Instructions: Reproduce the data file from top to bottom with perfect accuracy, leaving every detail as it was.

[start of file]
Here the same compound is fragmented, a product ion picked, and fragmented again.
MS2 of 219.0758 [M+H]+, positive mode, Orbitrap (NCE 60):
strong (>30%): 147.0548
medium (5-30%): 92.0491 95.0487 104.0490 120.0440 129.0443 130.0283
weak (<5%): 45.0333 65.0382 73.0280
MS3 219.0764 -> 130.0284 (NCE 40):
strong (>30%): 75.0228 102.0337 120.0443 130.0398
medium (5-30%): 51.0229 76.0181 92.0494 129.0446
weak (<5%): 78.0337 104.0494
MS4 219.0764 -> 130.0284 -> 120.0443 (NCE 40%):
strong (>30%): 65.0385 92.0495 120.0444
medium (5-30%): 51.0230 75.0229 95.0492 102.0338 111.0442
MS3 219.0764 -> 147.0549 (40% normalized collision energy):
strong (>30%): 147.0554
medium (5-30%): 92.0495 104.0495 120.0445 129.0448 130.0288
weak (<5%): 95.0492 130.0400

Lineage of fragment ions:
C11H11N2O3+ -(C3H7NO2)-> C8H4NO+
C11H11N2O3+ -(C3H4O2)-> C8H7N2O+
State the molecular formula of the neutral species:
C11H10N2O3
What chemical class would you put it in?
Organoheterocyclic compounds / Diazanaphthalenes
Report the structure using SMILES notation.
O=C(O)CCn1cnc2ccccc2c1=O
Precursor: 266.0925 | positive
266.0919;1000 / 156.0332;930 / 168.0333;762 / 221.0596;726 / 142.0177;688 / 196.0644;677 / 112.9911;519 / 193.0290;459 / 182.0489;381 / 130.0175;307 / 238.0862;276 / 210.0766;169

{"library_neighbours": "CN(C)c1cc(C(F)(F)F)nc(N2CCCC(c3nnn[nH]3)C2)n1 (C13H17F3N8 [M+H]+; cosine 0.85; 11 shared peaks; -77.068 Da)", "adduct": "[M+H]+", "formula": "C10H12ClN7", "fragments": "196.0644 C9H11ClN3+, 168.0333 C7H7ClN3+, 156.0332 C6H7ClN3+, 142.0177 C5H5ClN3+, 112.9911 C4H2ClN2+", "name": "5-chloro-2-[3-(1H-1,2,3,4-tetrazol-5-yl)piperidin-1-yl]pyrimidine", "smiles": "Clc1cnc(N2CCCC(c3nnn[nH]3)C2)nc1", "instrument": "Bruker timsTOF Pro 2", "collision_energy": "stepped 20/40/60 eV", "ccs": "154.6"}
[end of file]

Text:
Here the same compound is fragmented, a product ion picked, and fragmented again.
MS2 of 219.0758 [M+H]+, positive mode, Orbitrap (NCE 60):
strong (>30%): 147.0548
medium (5-30%): 92.0491 95.0487 104.0490 120.0440 129.0443 130.0283
weak (<5%): 45.0333 65.0382 73.0280
MS3 219.0764 -> 130.0284 (NCE 40):
strong (>30%): 75.0228 102.0337 120.0443 130.0398
medium (5-30%): 51.0229 76.0181 92.0494 129.0446
weak (<5%): 78.0337 104.0494
MS4 219.0764 -> 130.0284 -> 120.0443 (NCE 40%):
strong (>30%): 65.0385 92.0495 120.0444
medium (5-30%): 51.0230 75.0229 95.0492 102.0338 111.0442
MS3 219.0764 -> 147.0549 (40% normalized collision energy):
strong (>30%): 147.0554
medium (5-30%): 92.0495 104.0495 120.0445 129.0448 130.0288
weak (<5%): 95.0492 130.0400

Lineage of fragment ions:
C11H11N2O3+ -(C3H7NO2)-> C8H4NO+
C11H11N2O3+ -(C3H4O2)-> C8H7N2O+
State the molecular formula of the neutral species:
C11H10N2O3
What chemical class would you put it in?
Organoheterocyclic compounds / Diazanaphthalenes
Report the structure using SMILES notation.
O=C(O)CCn1cnc2ccccc2c1=O
Precursor: 266.0925 | positive
266.0919;1000 / 156.0332;930 / 168.0333;762 / 221.0596;726 / 142.0177;688 / 196.0644;677 / 112.9911;519 / 193.0290;459 / 182.0489;381 / 130.0175;307 / 238.0862;276 / 210.0766;169

{"library_neighbours": "CN(C)c1cc(C(F)(F)F)nc(N2CCCC(c3nnn[nH]3)C2)n1 (C13H17F3N8 [M+H]+; cosine 0.85; 11 shared peaks; -77.068 Da)", "adduct": "[M+H]+", "formula": "C10H12ClN7", "fragments": "196.0644 C9H11ClN3+, 168.0333 C7H7ClN3+, 156.0332 C6H7ClN3+, 142.0177 C5H5ClN3+, 112.9911 C4H2ClN2+", "name": "5-chloro-2-[3-(1H-1,2,3,4-tetrazol-5-yl)piperidin-1-yl]pyrimidine", "smiles": "Clc1cnc(N2CCCC(c3nnn[nH]3)C2)nc1", "instrument": "Bruker timsTOF Pro 2", "collision_energy": "stepped 20/40/60 eV", "ccs": "154.6"}